About the series

European Integration and Democracy Series

European Integration and Democracy is a double peer-reviewed book series dedicated to the analysis of the challenges to democracy posed by the process of European integration, using interdisciplinary (law, history, political science, etc.) and comparative perspectives. Each volume in the series is usually devoted to a single aspect of these challenges. The intended readership includes policy makers, legal practitioners, academics and advanced students interested in a critical analysis of the interaction between the European integration and the concept of democracy.

The series was launched in 2012 and is managed by the Centre for Direct Democracy Studies (CDDS) at the Faculty of Law, University of Białystok, Poland. The Centre is devoted to analytical, theoretical, prospective and comparative research on direct democracy, democratic deficit and the role of direct democracy in regional integration. Intersentia became the series’ publisher in 2014.


Editor-in-Chief: Elżbieta Kużelewska (University of Białystok, Poland)

Editorial board: Daniel Barnhizer (Michigan State University, United States of America), Tomas Berkmanas (Vytautas Magnus University, Kaunas, Lithuania), Filip Křepelka (Masaryk University, Brno, Czech Republic), Erich Schweighofer (University of Vienna, Austria), Ryszard Skarzyński (University of Białystok, Poland) and Konstanty A. Wojtaszczyk (University of Warsaw, Poland).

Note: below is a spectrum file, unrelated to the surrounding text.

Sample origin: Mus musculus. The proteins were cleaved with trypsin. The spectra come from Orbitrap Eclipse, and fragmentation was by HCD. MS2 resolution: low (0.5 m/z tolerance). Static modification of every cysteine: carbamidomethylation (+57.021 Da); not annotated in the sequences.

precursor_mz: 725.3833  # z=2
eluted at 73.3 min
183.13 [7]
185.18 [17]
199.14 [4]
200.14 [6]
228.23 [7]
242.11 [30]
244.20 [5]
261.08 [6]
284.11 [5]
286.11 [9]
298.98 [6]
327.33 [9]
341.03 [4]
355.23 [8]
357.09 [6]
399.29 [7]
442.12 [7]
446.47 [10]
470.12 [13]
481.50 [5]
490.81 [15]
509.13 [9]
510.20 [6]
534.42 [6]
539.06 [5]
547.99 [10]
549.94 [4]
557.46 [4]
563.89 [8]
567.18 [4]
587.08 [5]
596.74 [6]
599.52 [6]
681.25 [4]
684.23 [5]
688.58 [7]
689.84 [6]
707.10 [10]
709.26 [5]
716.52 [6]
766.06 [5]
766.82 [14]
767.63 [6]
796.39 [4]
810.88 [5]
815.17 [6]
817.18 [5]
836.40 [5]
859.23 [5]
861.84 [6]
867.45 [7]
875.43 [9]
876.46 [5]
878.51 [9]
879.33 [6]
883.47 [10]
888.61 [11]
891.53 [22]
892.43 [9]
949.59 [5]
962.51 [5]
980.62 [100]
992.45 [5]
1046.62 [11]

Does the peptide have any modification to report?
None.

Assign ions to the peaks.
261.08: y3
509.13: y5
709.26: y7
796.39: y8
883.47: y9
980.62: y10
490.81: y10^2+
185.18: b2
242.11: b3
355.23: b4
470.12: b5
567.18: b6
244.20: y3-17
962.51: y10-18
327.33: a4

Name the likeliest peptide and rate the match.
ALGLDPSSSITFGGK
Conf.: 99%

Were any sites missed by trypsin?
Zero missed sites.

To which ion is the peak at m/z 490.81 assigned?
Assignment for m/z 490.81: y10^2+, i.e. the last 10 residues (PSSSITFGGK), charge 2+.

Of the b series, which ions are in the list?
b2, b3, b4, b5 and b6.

Available volumes

  1. Trans-Atlantic Data Privacy Relations as a Challenge for Democracy
    560 pp. | paperback

    'I think you are misunderstanding the perceived problem here, Mr President. No one is saying that you broke any laws. We are just saying it is a little bit weird that you did not have to.’ - John Oliver
    €120.-
  2. European Judicial Systems as a Challenge for Democracy
    244 pp. | paperback

    The role of the European judiciary in the process of European integration cannot be overestimated. European integration after the second world war is usually analyzed from the perspective of political decisions. However, in the public debate we very often forget how much we owe to the Court of Justice of the European Union and the European Court of Human Rights.
    €60.-